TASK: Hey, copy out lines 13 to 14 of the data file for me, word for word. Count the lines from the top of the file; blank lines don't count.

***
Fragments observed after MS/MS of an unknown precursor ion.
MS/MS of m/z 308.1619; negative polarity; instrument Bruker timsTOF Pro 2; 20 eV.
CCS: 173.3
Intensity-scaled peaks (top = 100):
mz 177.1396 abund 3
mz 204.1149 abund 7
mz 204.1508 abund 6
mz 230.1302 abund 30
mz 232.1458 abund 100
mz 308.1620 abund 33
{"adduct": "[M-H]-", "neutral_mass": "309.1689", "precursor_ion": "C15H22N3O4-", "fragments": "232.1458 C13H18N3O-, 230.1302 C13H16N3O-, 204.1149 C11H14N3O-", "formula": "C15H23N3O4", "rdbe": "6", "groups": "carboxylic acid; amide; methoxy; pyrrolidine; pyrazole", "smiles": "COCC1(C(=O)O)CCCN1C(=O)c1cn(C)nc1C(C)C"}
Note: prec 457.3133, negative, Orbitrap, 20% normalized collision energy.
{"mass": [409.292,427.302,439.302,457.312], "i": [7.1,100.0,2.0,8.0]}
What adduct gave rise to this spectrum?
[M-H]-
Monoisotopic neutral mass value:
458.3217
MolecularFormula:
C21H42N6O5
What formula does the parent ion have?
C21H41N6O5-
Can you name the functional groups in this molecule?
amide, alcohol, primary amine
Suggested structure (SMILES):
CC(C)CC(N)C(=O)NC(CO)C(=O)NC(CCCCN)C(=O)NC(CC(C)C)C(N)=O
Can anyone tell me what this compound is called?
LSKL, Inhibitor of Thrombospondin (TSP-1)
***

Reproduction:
{"mass": [409.292,427.302,439.302,457.312], "i": [7.1,100.0,2.0,8.0]}
What adduct gave rise to this spectrum?